In Michigan, a personal representative named in a will has to apply and be appointed by the probate register or probate court in order to begin the probate process. While it does not happen frequently, there are situations in which the personal representative does not follow the required steps and fails to start the probate process. Michigan law provides a process that can be followed if that situation arises.
Regardless of the reason that the named personal representative fails to start the probate process, Michigan law allows other specific individuals to petition the court to get probate started and request appointment of a personal representative. If the named person fails to seek appointment, and you have a legal interest in an estate, you can petition the probate court to request appointment of a personal representative for the estate.
Who Can Petition the Probate Court?
Under Michigan law, an interested person is permitted to file a petition in probate court to begin formal proceedings and request appointment of a personal representative, if the interested person has a right or cause of action that cannot be enforced without appointment of a personal representative.
An interested person, as defined in the law, is an individual with a property right in or claim against the estate, including:
- An heir, who is an individual entitled to inherit under Michigan’s laws of intestate succession
- A devisee, who is a person designated to receive gifts under a will
- A beneficiary and/or nominated trustee of a trust created under the will
- The spouse of the decedent
- A child of the decedent
- A creditor
- Any person who has a priority for appointment as personal representative
- A fiduciary representing an interested person
What Happens After the Petition Is Filed?
The petitioner is responsible for providing notice to all interested persons (as defined by the law) after the petition is filed. The probate court then will hold a formal hearing, make a determination of who is entitled to appointment, and appoint a personal representative. In appointing the personal representative, the judge will follow the statutory order of priority and other rules in the statute.
Michigan law sets priorities for persons to be appointed as personal representative for an estate. The established order, from highest priority to lowest priority, is:
- The person with priority as provided in a will, including a person nominated under a power conferred by a will
- The decedent’s surviving spouse, if the spouse is a devisee
- Other devisees
- The decedent’s surviving spouse (if not a devisee)
- Other heirs
- Nominee of a creditor, after 42 days and if the court finds the nominee suitable
- The state or county public administrator, after 42 days and if there is no heir or U.S. resident beneficiary under a will
The petition may be uncontested, or it may be contested if another interested person wishes to have a different person appointed as personal representative. In a contested petition, the rules for selecting a personal representative can be complicated, depending on the circumstances in a specific case.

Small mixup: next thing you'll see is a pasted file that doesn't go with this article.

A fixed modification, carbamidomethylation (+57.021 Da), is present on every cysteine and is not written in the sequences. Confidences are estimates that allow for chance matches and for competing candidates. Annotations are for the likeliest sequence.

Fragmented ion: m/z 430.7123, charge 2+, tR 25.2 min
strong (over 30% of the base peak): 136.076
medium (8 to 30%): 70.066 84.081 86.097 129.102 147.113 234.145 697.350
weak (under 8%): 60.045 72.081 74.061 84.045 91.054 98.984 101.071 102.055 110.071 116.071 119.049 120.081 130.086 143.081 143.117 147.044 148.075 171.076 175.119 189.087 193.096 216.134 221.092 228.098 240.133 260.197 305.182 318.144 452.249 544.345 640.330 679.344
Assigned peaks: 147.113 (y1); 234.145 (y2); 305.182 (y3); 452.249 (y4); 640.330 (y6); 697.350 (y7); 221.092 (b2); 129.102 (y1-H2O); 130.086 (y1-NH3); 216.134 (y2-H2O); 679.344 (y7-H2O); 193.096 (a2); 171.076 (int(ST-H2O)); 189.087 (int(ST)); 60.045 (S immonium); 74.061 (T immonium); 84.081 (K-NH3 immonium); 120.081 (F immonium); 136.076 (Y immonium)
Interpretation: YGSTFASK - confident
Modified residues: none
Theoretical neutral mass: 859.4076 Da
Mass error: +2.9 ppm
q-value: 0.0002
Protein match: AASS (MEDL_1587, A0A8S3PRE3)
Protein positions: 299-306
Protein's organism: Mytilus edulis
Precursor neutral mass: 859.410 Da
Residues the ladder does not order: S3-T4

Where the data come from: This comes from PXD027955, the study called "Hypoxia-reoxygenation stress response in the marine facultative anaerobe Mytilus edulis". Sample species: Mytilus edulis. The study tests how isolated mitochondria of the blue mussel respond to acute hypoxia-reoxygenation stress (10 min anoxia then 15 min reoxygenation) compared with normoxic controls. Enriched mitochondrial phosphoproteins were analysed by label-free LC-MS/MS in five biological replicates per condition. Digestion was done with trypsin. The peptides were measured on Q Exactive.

Other than a person named as the personal representative in the will — who has the highest priority — individuals can nominate another person or renounce the priority right. If two or more individuals share a priority and do not renounce, they must agree in nominating another person or applying for appointment.
Except when the nominee’s priority is determined by a will — in which case the priority order applies — the court may appoint a person acceptable to the devisees and heirs with interests more than half the likely distributable value of the estate. If there is no acceptable person, the court may appoint any suitable person.
In all cases, the probate court judge has the authority to find the person with the highest priority unsuitable and appoint another person.
Our Michigan Probate Litigation Lawyers Are Here To Help
If you are have a legal interest in an estate, and the personal representative named in the will has not initiated probate within a reasonable amount of time, our probate litigation attorneys at BRMM are here to help. We will take the time to understand the situation, evaluate your options, and help you determine the best way to proceed.
In some Michigan counties, public administrators apply to be named as the personal representative for an estate after the statutory 42-day period expires. If you have an interest in an estate — whether or not there is a will — and no one has filed to be appointed as personal representative within several weeks after the death, it may be in your best interest to speak with an attorney to discuss your options.
For more than 40 years, we’ve been helping clients throughout southeastern Michigan, including Macomb County, Oakland County, Wayne County, and eastern Washtenaw County. Call us at (248) 213-9514 or complete our online form to set up a free initial consultation.